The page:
Book Review: The Calder Game by Blue Balliett

I had purchased this book after hearing the author speak at a conference a few years ago. I’d forgotten about it and needed a quick read I could focus on while watching the kids this summer. While this is the third in a series, I had not read the other two: I chose this one after hearing the author speak about the mathematical elements of the novel. Calder, the protagonist, uses pentominoes (you can see an overview of what they are here:; think Tetris) .

The book takes place mostly in England. Following a Calder (the artist, not the protagonist) exhibit in Chicago, the protagonist and his friends are inspired to think about ways to make moving art–mobiles, for instance. They are also inspired to see the world in different ways and perspectives by thinking about the way the Calder exhibits constantly change. This theme helps the three friends learn to see each other’s perspectives, whereas in previous books (it’s implied) they did not.

Calder goes to England with his dad and is allowed lots of free time to explore a small town–alone–while his dad attends to professional duties. Calder disappears, and his friends show up from Chicago to try to help the stumped police find him. While this was a cool idea (for a kid to show up because the police can’t figure it out), I found it a bit of a stretch that a bunch of kids were allowed to run through crime scenes in England with special permission of an investigator. Still, cool for kids.

While Calder has disappeared, there is also a missing statue–a work by Calder–and no one is sure if the two disappearances are related.

While I enjoyed the book overall, I wondered if I would enjoy it as a kid. Some of the grown-up characters seemed indistinct after their first or second mention, and I had to keep reminding myself which was which. There was also a lot of point of view shifting, which helped to build suspense within the mystery, but I could see myself getting confused about this as a kid–too many POV shifts used to throw me off.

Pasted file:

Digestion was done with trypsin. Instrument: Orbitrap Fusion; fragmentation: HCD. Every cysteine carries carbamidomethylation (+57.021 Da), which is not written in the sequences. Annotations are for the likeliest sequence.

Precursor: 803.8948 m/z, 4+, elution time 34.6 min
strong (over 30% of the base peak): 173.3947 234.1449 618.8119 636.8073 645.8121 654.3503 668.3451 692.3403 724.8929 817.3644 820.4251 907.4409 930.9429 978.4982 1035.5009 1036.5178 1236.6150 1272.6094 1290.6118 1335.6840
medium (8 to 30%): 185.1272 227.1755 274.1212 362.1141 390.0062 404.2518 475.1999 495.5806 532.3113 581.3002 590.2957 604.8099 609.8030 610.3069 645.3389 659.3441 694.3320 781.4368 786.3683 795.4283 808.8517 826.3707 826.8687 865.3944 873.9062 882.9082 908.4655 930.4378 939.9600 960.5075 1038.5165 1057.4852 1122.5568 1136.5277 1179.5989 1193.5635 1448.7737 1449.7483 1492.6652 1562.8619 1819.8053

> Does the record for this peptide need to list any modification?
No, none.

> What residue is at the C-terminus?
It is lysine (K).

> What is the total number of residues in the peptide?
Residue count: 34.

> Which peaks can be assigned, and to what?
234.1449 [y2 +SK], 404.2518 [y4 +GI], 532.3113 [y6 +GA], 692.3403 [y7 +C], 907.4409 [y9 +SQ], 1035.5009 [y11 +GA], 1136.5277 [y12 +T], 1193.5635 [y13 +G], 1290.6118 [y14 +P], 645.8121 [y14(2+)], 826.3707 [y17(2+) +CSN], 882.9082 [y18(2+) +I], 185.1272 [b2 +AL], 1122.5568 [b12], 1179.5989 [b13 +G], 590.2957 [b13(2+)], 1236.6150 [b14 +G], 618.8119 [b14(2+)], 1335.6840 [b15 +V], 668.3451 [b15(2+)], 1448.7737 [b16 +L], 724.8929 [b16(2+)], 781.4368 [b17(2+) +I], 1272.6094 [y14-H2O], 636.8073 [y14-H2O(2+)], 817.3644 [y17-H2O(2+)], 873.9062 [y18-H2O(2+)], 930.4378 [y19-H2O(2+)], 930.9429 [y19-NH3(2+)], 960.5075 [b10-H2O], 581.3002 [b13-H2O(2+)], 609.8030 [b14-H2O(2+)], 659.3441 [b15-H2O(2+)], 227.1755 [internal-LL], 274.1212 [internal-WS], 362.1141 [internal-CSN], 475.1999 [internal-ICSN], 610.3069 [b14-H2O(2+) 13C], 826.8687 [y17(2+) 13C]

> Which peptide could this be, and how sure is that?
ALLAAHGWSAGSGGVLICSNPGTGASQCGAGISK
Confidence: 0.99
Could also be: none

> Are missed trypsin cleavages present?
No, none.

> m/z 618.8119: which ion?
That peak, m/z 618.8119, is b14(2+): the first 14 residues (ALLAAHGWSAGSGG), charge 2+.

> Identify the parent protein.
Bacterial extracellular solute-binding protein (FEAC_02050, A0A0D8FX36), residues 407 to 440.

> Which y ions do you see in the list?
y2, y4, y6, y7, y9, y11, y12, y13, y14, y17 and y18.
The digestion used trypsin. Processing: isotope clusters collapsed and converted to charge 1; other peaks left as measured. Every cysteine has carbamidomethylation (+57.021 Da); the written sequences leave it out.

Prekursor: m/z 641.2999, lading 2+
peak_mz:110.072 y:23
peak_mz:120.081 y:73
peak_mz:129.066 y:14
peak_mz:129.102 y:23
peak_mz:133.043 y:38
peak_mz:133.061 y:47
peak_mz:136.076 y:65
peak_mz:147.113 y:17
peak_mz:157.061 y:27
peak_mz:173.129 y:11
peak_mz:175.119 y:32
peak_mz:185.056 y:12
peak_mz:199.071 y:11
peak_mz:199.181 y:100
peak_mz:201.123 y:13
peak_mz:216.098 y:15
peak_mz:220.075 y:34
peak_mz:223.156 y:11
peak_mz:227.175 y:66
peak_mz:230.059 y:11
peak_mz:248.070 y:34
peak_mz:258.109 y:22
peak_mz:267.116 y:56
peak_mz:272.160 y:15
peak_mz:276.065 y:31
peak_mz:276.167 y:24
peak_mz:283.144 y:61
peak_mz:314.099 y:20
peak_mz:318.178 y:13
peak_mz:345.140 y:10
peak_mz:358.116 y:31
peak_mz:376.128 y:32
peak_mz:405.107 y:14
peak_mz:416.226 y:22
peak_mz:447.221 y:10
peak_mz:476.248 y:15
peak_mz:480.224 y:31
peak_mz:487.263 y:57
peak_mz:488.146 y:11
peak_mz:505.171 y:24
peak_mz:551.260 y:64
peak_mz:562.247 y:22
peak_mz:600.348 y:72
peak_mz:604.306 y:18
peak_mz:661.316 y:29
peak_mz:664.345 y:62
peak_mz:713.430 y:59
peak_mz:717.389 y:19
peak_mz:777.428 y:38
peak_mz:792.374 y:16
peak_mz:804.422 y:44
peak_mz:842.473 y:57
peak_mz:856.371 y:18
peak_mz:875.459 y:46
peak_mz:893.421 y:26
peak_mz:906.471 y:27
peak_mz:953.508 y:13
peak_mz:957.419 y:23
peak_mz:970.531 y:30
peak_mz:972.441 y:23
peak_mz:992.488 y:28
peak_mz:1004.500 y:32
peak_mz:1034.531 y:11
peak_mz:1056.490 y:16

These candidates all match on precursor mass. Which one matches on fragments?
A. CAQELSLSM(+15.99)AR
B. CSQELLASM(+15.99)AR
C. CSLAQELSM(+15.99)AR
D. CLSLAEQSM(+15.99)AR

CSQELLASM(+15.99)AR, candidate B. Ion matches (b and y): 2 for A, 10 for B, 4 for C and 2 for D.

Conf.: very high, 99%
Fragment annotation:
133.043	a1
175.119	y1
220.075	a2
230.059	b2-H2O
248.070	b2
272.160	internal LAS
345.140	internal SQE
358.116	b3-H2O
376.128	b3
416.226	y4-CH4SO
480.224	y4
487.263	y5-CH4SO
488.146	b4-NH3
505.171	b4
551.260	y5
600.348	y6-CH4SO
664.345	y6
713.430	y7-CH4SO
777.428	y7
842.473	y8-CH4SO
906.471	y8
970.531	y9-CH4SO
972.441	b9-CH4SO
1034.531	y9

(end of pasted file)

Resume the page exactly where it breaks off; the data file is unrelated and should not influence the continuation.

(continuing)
It’s always been a pet peeve of mine as a reader: if there is too much POV shifting in a mystery, I get frustrated about why information was withheld from me in the first place, when ultimately it is revealed through the voice of a narrator anyway.

Reading the material after the story ends, it seems the book offers a lot of details for a second read. For instance, the author reveals that the illustrator hid letters within each of the illustrations, and the reader is invited to rearrange those letters. Like the characters in the novel, the reader is invited to participate as an artist.

The book itself could definitely help young readers learn about things like pentominoes and how to build mobiles, how words’ sound and meaning can go together, etc. It’s a good read for a young reader willing to engage in details. I’m putting it on the shelf for my kids once they get a little older!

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